Musings from Mama Bird
I can’t stop thinking about last Friday morning’s massacre in the Colorado movie theater at a midnight showing of The Dark Night Rises. I can’t stop thinking about those who were so excited to be in that theater, to be finally seeing a movie whose release they had been looking forward to for weeks, months. It was a date night for some who brought their sleepy babes with them, a birthday celebration for another.
More than that, I can’t stop thinking about the parents who didn’t know for certain whether or not their adult children were in that theater but suspected they were, so they took to their cell phones and called their kids for hours, then their kids’ friends.
By Friday evening, these parents, these worried, frantic parents, received word that no parent wants or should ever have to hear: Your child was killed.
I think about those times I asked my children to let me know when they safely arrived at a movie theater fifteen miles away, think about how I would be able to relax and catch a couple of hours of sleep knowing they were at their destination, two hours of sleep until they called to let me know they were on their way home. A restless sleep would usually awaken me around the time I figured the movie was ending, so more times than not, I would text them before they had a chance to text them. When those texts went unanswered, I’d assume they were still watching the movie, and I would get up, watch a mindless show on TV or surf the internet, wide awake until I received the much-anticipated text and/or their return home.
I can’t stop thinking about those parents, frantic moms and dads, in my exact parental position, awaiting word from their children, children whose texts they would never receive again. Of course, these parents wouldn’t have known this right away, but the minutes that became hours of waiting…what agony, an emotion with which I’m very familiar.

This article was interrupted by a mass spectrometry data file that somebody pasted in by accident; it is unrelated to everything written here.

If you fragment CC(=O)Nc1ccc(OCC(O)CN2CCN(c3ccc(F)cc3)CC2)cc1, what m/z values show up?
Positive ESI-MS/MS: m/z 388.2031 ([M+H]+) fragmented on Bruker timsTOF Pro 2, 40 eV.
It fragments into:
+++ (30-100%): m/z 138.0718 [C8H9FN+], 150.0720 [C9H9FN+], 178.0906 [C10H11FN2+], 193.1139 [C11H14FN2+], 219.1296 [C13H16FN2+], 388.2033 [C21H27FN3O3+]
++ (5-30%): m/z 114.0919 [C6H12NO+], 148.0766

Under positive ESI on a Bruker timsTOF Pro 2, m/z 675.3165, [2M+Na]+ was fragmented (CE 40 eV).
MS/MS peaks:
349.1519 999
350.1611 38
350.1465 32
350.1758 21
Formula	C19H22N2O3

If I were those parents, I may have feared an auto accident delayed my children’s homecoming. As time went on, I would have called hospitals, then jails (because a parent never knows everything about their children).
Until I heard about the massacre, I would never, ever have worried about their safety in a movie theater.
I’m reminded of a Sunday not too long ago when I texted my adult son around the normal time I always texted him on a Sunday. Surely he’d be awake by two in the afternoon; he almost always was. When three, then four that afternoon came ’round, I was in the full throngs of an anxiety attack. After the thirty-eighth time I called him, no answer, I finally received his text at four. I called him then, masking tears of relief while trying to sound normal.
This Sunday after the massacre, I’m thinking about those children who will never text their parents again. I’m thinking about those parents who didn’t know their last text from their children would in actuality be their last text.
I’m praying for them, too.
As Jessica Ghawi, one of the twelve victims gunned down early Friday morning who wrote under the alias Jessica Redfield in her WordPress blog (that was ironically a reflection of a recent brush with death) in June: I say all the time that every moment we have to live our life is a blessing. So often I have found myself taking it for granted. Every hug from a family member. Every laugh we share with friends. Even the times of solitude are all blessings. Every second of every day is a gift.
I will remember Jessica and her words, the victims, the family and friends of those gunned down Friday. I will especially remember the parents, for we know” every second of every day is a gift”… and most of us never, ever take our children for granted.
God bless us, everyone.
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